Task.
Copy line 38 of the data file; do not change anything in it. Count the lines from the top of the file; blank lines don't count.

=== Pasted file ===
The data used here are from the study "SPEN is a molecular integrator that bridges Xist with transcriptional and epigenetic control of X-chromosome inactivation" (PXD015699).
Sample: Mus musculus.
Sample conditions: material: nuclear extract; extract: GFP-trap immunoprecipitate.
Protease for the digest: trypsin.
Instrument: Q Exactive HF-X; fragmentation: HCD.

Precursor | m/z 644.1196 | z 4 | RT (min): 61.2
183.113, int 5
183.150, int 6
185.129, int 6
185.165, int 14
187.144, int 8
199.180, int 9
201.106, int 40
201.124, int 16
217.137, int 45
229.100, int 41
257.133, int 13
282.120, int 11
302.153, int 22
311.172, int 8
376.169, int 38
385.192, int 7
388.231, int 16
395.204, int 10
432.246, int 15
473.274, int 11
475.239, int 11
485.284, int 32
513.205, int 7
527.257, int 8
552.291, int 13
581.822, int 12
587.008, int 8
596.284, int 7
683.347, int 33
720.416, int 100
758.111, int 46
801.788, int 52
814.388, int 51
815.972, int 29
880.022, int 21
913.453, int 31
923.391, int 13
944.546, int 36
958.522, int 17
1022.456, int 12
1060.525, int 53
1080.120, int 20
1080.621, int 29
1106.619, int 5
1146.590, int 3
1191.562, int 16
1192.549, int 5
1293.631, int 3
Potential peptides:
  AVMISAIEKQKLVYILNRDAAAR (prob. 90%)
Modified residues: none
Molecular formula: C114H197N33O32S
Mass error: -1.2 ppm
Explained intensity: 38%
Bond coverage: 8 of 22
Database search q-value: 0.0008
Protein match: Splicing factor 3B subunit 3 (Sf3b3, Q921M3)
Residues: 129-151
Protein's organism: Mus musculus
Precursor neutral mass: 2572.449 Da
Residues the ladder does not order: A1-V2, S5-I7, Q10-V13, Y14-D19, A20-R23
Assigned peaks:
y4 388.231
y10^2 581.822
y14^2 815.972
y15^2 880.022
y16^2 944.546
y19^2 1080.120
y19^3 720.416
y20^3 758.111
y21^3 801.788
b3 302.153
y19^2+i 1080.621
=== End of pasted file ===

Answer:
801.788, int 52